China’s Changing Policies Could Create A Huge Oil Demand Deficit

Posted by Simon Watkins,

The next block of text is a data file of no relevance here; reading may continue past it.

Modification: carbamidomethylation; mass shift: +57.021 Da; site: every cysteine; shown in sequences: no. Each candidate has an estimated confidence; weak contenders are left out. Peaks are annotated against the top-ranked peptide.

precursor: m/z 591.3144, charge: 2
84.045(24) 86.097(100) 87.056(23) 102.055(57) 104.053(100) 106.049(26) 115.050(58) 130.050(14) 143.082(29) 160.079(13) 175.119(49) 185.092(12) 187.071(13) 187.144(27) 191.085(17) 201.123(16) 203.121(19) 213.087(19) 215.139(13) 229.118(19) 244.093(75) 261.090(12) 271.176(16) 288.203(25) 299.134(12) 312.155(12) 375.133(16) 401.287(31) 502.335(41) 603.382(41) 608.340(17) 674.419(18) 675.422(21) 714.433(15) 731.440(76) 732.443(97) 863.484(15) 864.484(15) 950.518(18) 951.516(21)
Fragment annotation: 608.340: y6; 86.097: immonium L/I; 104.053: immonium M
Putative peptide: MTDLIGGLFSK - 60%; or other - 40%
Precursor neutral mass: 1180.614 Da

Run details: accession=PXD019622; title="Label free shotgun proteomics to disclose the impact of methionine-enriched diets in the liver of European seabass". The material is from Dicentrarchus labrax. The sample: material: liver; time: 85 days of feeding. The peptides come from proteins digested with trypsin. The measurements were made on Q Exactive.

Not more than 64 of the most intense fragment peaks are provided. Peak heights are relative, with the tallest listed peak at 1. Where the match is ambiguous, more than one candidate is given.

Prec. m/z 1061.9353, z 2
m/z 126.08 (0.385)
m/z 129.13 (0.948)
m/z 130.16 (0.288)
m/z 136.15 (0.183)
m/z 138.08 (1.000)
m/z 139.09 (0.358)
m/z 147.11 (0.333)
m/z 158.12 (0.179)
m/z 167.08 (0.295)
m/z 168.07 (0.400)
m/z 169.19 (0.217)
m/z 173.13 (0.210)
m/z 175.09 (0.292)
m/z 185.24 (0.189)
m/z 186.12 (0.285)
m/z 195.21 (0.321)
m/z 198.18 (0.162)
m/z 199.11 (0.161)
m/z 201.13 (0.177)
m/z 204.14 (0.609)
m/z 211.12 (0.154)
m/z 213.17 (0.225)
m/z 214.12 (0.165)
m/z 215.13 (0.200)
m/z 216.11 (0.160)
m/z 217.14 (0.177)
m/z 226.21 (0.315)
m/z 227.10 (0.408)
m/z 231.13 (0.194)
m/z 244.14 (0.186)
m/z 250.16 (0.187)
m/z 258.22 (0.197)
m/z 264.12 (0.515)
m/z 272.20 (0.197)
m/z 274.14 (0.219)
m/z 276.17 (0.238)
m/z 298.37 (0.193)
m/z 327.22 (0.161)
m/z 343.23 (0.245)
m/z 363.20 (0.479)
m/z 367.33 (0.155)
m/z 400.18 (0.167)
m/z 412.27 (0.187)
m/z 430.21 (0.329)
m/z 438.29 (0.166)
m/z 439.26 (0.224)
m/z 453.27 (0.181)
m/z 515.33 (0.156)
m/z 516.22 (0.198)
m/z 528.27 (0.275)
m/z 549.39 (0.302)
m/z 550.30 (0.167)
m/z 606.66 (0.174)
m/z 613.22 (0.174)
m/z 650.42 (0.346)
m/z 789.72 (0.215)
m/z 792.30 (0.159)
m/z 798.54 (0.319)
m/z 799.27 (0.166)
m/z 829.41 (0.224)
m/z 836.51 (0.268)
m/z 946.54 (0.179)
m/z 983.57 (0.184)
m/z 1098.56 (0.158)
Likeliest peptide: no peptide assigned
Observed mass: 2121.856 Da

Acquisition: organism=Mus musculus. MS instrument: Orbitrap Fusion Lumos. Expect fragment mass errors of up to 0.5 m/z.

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Figures released last week show that China’s crude oil imports in the first half of 2021 declined for the first time in eight years. China has been the world’s largest net importer of crude oil and other liquids in the world since September 2013 and almost on its own created the 2000-2014 commodities ‘supercycle’, characterized by consistently rising price trends for all commodities – including oil – that are used in a booming manufacturing and infrastructure environment. This oil consumption boom from China was a product largely of the 8+ percent average annual GDP growth recorded by the country over that period, with many spikes well above 10 percent. So does this sudden dip in oil imports in the first half of this year – against declining economic growth over the past few years – mean that a major supportive driver of oil prices has gone for good? A noticeable decline in the rate of economic growth in China began in 2012 when it dipped below the key 8 percent figure for the first time since 1990. Since then the true number for China’s GDP growth has been a matter of considerable conjecture as, although the official annual figures have always been above at least 6 percent, traders and analysts are aware that the numbers are subject to extreme political pressures that could not tolerate headline GDP figures of, say, just 3 percent per year, where a number of traders and analysts think it is. Whatever the real figure, the fact remains that up until this latest data release for the first half of this year, China has still accounted for the consumption of 10-14 million barrels per day (bpd) of crude oil since 2012, crossing the 10 million bpd of crude oil imports level in 2019, having overtaken the U.S. as the world’s biggest net importer of crude oil in 2017. Read More.